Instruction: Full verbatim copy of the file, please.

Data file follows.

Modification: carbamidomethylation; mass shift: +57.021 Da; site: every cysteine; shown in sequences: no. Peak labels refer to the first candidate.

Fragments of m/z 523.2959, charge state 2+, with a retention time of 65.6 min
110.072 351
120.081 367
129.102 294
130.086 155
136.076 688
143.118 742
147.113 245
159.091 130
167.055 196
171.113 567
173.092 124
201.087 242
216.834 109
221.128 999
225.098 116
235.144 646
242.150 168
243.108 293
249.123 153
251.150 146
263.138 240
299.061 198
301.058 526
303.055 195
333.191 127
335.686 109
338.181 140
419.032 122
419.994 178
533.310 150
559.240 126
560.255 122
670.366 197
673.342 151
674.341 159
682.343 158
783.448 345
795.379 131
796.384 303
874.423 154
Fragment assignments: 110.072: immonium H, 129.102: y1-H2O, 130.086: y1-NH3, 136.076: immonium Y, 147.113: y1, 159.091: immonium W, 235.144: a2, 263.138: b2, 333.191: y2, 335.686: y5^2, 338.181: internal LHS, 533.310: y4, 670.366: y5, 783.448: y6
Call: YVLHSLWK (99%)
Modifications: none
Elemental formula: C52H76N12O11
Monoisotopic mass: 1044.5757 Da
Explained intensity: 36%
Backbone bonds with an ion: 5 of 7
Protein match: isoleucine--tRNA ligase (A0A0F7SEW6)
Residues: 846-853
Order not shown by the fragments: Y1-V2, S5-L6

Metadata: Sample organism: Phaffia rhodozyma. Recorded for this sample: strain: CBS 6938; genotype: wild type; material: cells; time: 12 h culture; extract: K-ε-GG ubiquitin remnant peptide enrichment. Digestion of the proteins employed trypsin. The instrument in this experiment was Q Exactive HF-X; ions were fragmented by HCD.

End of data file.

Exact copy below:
Modification: carbamidomethylation; mass shift: +57.021 Da; site: every cysteine; shown in sequences: no. Peak labels refer to the first candidate.

Fragments of m/z 523.2959, charge state 2+, with a retention time of 65.6 min
110.072 351
120.081 367
129.102 294
130.086 155
136.076 688
143.118 742
147.113 245
159.091 130
167.055 196
171.113 567
173.092 124
201.087 242
216.834 109
221.128 999
225.098 116
235.144 646
242.150 168
243.108 293
249.123 153
251.150 146
263.138 240
299.061 198
301.058 526
303.055 195
333.191 127
335.686 109
338.181 140
419.032 122
419.994 178
533.310 150
559.240 126
560.255 122
670.366 197
673.342 151
674.341 159
682.343 158
783.448 345
795.379 131
796.384 303
874.423 154
Fragment assignments: 110.072: immonium H, 129.102: y1-H2O, 130.086: y1-NH3, 136.076: immonium Y, 147.113: y1, 159.091: immonium W, 235.144: a2, 263.138: b2, 333.191: y2, 335.686: y5^2, 338.181: internal LHS, 533.310: y4, 670.366: y5, 783.448: y6
Call: YVLHSLWK (99%)
Modifications: none
Elemental formula: C52H76N12O11
Monoisotopic mass: 1044.5757 Da
Explained intensity: 36%
Backbone bonds with an ion: 5 of 7
Protein match: isoleucine--tRNA ligase (A0A0F7SEW6)
Residues: 846-853
Order not shown by the fragments: Y1-V2, S5-L6

Metadata: Sample organism: Phaffia rhodozyma. Recorded for this sample: strain: CBS 6938; genotype: wild type; material: cells; time: 12 h culture; extract: K-ε-GG ubiquitin remnant peptide enrichment. Digestion of the proteins employed trypsin. The instrument in this experiment was Q Exactive HF-X; ions were fragmented by HCD.